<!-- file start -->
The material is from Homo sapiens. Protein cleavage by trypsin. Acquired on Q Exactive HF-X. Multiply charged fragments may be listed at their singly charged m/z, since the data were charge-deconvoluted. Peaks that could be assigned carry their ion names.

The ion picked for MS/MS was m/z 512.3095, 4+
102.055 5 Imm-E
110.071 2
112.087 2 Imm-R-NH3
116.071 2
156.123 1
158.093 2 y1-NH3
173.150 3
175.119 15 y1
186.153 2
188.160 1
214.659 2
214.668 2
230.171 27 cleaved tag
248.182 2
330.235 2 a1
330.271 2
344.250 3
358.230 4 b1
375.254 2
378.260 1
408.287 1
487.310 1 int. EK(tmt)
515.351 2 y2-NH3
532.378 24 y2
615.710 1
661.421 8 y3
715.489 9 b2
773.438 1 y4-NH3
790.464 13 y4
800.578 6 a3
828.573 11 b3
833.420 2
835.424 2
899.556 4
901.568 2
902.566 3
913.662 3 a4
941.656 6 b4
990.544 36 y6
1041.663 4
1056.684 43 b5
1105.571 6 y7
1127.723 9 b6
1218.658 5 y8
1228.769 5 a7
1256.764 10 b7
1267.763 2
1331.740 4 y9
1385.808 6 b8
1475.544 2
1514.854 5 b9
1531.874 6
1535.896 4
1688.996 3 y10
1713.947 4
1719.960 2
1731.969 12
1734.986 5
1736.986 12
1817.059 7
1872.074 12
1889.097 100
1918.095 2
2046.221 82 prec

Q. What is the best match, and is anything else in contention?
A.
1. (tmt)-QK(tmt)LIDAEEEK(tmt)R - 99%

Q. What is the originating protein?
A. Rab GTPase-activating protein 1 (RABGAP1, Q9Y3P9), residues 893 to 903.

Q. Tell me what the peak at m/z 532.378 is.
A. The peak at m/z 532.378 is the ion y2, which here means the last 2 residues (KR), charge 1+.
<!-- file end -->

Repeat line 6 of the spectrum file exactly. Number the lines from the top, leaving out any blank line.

116.071 2